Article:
FINAL DAYS: Here's What A Presidential 'Town Hall' Meeting In New Hampshire Is Really Like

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Photo: Michael Brendan Dougherty for Business Insider

The Town-Hall style meeting is a long New England political tradition. And it received lots of attention four years ago as John McCain saved his candidacy by doing one town hall meeting after another after another. Barack Obama even did them in his long primary fight with Hillary Clinton four years ago.  A town hall meeting evokes our greatest notions of civic engagement. Average citizens in small-towns in New Hampshire don’t just get to look at presidential candidates close up, they get to express their fears and aspirations to them, then grill them with tough questions. 

But in the final days before the New Hampshire primary, these become major media events, and a potential hazard to any candidate. 

The first thing you notice at any candidate's Town Hall meeting in Southern New Hampshire is the Ron Paul fans. They are braving the cold.

Seriously, Ron Paul fans seem to show themselves at every event, passing out literature. They already know that many of the people attending are not 100 per cent committed to that candidate.

And here are all the print and internet journalists, there were scores more with cameras and note pads lining the walls of the Pinkerton Academy.

Newt Gingrich arrived in style, after a long day of events. He has a pretty imposing security team that follows him from event to event.

And in these last days before the primaries, these Town Hall meetings are absolutely overflowing with citizens (and media).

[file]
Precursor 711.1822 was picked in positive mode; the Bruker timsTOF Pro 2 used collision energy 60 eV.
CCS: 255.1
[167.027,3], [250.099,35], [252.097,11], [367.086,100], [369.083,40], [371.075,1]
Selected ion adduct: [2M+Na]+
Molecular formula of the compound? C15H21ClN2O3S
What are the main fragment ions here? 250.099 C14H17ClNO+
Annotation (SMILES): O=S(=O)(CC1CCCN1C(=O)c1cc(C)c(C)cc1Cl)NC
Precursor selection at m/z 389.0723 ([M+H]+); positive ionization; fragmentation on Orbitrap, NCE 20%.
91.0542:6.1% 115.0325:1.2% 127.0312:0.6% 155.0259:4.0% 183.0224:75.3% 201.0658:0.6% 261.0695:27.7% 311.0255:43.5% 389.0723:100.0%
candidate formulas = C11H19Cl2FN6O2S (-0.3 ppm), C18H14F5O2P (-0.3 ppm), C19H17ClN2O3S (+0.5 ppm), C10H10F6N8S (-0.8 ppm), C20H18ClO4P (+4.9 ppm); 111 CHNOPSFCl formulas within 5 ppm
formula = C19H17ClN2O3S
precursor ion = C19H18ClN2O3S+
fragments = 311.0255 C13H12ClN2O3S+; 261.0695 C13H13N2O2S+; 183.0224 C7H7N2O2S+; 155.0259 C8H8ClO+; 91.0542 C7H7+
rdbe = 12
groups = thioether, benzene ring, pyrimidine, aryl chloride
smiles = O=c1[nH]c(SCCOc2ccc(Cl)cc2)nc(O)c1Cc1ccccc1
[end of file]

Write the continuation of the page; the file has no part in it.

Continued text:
Callista Gingrich stands right next to him, almost motionless for the entire two hours. Lots of nasty remarks have been made about her appearance and demeanor, but to me she seemed more fitted for the White House than her husband.

And it must be stressed, even though most of the people attending these events are committed to voting, not all of them support the candidate they are seeing, and many are open to switching.

So they pay extremely respectful attention while Gingrich compares himself to Reagan, and his strategy to Reagan, and tells them how he worked with Reagan.

The questions at most Town Halls are asked with a great deal of respect and deference, but they are often tougher and better than what the media will ask. People in Derry were really sceptical that America (with or without Gingrich) could handle its debt problems.

But because there are almost no follow-up questions, the candidates basically use them to pivot to other pre-fabricated bits of political rhetoric.

And New Hampshire voters are really anxious to test the candidates. There is no shortage of questions at these events.

Though tired, Gingrich got through without any major mistakes, and has started to make his leap over Rick Santorum in New Hampshire polls. But he still trails Mitt Romney, Ron Paul, and Jon Huntsman.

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